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Oakridge Fine Arts students prepare to bite into "James and the Giant Peach" and into the Big Apple, too
Posted 02/10/2020 12:11PM

There is quite a bit of buzz surrounding The Oakridge School's Fine Arts Department. Upper School students are diligently preparing for the 2020 spring musical, "James and the Giant Peach."  They're also eagerly anticipating their visit to the Big Apple, where they will grace the stage at Carnegie Hall, one of the most famous concert halls in the world.

Director of Choirs Andrew Stewart, far left, and Oakridge choir members during their 2016 trip to New York's Times Square.

Fantastical journey

"James and the Giant Peach" is one of Roald Dahl's most heartwarmingly quirky stories. It tells the tale of James, a boy orphaned and living with mean-spirited aunts. He finds himself on a fantastical journey with magically grown insects inside a larger-than-life peach. As they make their way from England to New York's Empire State Building, James and the band of misfit bugs tackle each misfortune and embrace each success, ultimately becoming a family.

The adventurous musical features a wickedly tuneful score from the creative team of "The Greatest Showman" and "Dear Evan Hansen."

Performances are Feb. 20-22 in the Fine Arts Performance Hall and will offer something special this year: a meet and greet with the cast and crew after the final show. When purchasing tickets at www.theoakridgeschool.org/page.cfm?p=11734, patrons should choose "Child Ticket with Meet and Greet" for the Saturday matinee, then stay following the show. There will be snacks and an art activity at no additional cost.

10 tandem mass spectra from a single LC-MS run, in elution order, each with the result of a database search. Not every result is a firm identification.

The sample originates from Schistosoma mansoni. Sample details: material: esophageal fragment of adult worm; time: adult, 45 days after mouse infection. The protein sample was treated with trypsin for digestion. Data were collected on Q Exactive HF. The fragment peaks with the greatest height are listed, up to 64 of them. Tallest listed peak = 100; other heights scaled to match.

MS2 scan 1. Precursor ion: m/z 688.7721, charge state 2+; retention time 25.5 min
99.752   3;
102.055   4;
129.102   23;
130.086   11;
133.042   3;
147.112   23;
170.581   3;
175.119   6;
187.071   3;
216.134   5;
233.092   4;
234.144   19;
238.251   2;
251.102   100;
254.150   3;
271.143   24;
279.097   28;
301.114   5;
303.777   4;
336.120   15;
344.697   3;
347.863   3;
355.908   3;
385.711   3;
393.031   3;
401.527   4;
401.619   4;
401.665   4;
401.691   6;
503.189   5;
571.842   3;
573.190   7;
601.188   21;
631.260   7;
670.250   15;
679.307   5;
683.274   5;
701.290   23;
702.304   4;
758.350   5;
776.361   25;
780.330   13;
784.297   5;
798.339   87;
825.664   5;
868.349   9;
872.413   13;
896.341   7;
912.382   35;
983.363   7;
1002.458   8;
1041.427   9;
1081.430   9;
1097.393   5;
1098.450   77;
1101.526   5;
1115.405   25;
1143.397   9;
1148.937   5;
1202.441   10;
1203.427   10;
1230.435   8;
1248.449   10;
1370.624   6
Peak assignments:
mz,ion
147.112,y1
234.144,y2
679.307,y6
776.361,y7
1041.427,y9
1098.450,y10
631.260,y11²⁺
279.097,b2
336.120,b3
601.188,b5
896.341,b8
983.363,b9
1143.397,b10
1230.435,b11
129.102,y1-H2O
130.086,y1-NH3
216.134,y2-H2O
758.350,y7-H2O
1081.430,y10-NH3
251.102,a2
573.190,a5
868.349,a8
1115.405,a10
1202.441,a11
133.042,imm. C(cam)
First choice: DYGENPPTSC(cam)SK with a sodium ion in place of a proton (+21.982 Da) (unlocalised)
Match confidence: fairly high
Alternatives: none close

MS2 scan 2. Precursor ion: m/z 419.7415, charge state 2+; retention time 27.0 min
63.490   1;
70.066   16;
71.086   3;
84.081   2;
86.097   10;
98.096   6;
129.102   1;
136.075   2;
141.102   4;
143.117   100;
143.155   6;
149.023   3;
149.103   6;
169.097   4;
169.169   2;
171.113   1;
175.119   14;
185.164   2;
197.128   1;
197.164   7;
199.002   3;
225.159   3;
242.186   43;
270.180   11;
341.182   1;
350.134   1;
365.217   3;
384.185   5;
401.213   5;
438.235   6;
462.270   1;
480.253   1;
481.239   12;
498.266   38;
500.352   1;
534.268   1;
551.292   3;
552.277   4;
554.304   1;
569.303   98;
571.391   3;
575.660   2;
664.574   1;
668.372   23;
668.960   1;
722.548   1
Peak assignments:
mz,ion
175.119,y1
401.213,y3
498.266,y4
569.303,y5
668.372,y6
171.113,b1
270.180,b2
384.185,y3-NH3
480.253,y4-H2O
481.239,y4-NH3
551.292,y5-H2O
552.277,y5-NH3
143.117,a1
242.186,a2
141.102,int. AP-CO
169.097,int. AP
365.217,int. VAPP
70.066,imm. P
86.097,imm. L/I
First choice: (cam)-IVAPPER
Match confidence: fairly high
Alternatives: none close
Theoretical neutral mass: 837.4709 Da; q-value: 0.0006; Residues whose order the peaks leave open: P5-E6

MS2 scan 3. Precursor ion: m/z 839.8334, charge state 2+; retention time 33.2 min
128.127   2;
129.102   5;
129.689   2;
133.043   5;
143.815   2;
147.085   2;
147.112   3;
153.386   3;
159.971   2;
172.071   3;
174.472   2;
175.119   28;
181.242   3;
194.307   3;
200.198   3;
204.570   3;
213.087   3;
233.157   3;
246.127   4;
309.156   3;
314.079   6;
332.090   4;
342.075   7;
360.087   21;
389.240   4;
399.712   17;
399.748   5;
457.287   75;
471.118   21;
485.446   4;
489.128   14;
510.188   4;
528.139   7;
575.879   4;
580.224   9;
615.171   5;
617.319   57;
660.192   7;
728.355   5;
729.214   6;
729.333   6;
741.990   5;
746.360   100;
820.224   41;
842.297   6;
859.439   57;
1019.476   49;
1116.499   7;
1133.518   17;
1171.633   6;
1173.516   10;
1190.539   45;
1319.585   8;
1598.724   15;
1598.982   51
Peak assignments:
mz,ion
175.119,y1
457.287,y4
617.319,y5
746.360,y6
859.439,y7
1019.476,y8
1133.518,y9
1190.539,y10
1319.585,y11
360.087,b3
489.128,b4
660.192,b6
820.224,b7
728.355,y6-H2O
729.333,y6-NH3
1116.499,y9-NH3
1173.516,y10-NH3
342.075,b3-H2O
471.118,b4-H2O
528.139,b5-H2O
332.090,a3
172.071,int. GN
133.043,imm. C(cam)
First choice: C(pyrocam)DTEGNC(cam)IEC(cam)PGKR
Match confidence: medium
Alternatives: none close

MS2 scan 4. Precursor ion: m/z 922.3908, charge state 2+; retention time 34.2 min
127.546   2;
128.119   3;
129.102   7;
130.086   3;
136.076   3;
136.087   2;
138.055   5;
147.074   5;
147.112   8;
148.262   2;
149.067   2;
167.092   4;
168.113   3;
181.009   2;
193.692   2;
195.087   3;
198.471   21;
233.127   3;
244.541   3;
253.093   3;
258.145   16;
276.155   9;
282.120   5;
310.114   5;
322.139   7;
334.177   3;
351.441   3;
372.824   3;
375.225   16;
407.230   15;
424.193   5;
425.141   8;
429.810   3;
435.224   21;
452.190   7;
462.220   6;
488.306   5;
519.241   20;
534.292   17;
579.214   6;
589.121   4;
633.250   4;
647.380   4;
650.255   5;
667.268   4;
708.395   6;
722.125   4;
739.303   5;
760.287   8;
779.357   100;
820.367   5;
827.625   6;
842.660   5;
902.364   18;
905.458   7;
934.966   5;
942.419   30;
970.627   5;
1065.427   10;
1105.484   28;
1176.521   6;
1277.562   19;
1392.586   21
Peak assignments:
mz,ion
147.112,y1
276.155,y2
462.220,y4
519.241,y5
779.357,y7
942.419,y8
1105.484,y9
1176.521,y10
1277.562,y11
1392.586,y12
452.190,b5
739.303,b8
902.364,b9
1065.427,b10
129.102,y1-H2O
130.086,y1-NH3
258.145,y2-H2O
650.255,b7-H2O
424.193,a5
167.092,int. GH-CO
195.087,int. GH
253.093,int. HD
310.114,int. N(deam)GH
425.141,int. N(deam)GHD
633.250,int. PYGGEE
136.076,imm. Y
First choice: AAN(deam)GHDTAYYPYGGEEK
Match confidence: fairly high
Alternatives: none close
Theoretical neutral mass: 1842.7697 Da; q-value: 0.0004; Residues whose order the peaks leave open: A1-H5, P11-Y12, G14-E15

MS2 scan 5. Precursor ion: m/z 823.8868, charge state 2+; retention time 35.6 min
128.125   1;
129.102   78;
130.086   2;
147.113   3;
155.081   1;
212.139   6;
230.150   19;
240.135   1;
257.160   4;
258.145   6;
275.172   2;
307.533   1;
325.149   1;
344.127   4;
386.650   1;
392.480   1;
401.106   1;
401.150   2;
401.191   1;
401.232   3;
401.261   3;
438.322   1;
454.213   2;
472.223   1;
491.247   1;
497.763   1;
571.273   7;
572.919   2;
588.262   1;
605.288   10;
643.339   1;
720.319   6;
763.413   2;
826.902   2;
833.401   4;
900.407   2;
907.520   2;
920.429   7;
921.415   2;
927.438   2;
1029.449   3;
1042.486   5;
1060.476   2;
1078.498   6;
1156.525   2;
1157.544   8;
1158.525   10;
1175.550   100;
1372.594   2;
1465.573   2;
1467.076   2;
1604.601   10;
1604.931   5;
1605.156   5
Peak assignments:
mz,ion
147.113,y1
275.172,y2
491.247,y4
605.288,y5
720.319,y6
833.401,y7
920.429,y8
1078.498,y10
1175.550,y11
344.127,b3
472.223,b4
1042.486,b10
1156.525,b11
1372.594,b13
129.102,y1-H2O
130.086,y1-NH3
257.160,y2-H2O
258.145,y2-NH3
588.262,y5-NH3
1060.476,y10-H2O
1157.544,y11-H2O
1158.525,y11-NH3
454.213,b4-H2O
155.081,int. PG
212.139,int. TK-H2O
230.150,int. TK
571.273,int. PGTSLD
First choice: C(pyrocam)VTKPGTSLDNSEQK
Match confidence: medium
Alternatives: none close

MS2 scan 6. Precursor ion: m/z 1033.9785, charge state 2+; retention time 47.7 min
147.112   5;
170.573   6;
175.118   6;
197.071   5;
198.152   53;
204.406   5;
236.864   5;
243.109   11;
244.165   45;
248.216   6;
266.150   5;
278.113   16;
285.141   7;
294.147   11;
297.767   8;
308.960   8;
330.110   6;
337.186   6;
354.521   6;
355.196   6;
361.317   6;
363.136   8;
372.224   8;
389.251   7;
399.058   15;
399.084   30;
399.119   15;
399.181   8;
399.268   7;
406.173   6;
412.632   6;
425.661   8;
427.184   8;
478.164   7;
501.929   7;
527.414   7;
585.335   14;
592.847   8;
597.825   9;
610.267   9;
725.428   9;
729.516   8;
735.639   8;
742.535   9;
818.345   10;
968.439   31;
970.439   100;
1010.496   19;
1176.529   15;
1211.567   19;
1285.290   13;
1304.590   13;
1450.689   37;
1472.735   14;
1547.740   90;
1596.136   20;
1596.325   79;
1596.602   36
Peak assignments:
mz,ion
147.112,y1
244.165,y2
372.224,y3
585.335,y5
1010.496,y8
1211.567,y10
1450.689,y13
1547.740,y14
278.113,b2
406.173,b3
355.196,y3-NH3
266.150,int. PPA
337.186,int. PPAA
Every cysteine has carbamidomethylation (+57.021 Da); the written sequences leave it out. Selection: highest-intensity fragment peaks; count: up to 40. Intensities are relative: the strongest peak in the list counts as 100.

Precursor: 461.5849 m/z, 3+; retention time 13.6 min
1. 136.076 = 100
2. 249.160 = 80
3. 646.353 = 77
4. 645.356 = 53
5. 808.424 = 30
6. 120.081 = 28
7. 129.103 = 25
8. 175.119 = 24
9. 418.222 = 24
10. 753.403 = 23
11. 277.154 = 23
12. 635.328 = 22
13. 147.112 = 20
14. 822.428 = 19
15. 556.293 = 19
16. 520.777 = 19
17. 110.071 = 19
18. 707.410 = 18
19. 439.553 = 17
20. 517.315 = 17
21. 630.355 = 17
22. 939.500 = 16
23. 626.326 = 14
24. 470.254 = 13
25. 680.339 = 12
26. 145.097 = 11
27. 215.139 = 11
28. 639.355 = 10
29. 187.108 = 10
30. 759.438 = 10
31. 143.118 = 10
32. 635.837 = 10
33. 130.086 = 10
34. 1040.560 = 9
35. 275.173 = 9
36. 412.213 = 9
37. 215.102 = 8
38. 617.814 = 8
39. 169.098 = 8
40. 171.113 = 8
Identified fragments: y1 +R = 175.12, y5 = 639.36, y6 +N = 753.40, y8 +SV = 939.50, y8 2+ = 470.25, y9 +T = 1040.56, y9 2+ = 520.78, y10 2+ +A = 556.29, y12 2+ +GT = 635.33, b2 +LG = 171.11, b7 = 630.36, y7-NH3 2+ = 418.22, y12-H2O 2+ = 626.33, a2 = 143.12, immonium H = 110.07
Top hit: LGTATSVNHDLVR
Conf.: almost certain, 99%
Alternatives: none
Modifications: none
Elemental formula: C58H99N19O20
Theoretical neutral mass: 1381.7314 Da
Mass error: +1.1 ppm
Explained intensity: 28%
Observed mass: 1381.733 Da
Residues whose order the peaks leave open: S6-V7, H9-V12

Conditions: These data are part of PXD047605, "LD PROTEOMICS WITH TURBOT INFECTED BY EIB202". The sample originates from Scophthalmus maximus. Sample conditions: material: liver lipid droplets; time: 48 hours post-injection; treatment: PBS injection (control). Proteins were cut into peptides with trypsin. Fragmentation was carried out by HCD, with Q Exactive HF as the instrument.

"It's really going to be memorable," said Upper School Drama Teacher Brad DeBorde. "In addition to the Meet and Greet, our student performers are getting an opportunity to learn from Oakridge alumna Lauren Wheat '13. "Lauren graduated from Baylor University in 2017 and works professionally in the Dallas-Fort Worth area as a scenic designer and painter. We hired her to be the scenic designer for this production and our students have really enjoyed working with and learning from her." (Wheat was featured on pg. 27 of the summer 2019 Outlook magazine).

Fine Arts students constructing the set of "James and the Giant Peach." Oakridge alumna Lauren Wheat '13 served as the scenic designer. 

 

Incredible opportunity

Just a few short weeks after "James and the Giant Peach" wraps, Upper School choir students will take a magical trip to New York City.  They'll get to do some sightseeing, but one of the most incredible opportunities the Oakridge students will get is the chance to perform at Carnegie Hall.

"I don't think any of the students fully understand the magnitude of the opportunity, until they step onto the stage at Carnegie Hall, and they see this iconic, world-renowned concert space," said Director of Choirs Andrew Stewart. "It just kind of floors you at first."

Oakridge works with a company that arranges visits for many different groups throughout the year.

"They bring in five to six high school choirs and we sing with them all," Stewart added. "So, there's this large collective choir, which is kind of fun to be a part of to start with, then you're getting to be in Carnegie Hall, which is pretty spectacular." Stewart said though there is a lot of time spent rehearsing during the trip, there is time to be a tourist.

"We see some Broadway shows and it's just astounding," he added. "It's five days away with your friends and a big chance for the students to bond and gather their collective identity among each other. They're getting to do something important, together, in a really cool place."

Though Stewart has been leading Oakridge students on a trip to New York for many years, the experience never grows old.

"It's just first class all the way around, and it's historic," Stewart reflected. "They hold the choirs in these green rooms that are about six or seven floors up from where the concert hall stage is. Even as you're walking down the stage, you feel the gravity of the situation-- that you're performing on a stage where the Beatles performed, and Luciano Pavarotti performed, and where all of these incredible icons throughout history have performed. So, it's pretty special.

From a personal standpoint - I love seeing the excitement on the faces of the kids from the first time we step off the bus in Times Square to the first time they see Carnegie Hall – and just knowing that they're having an incredible time singing, something that we all love."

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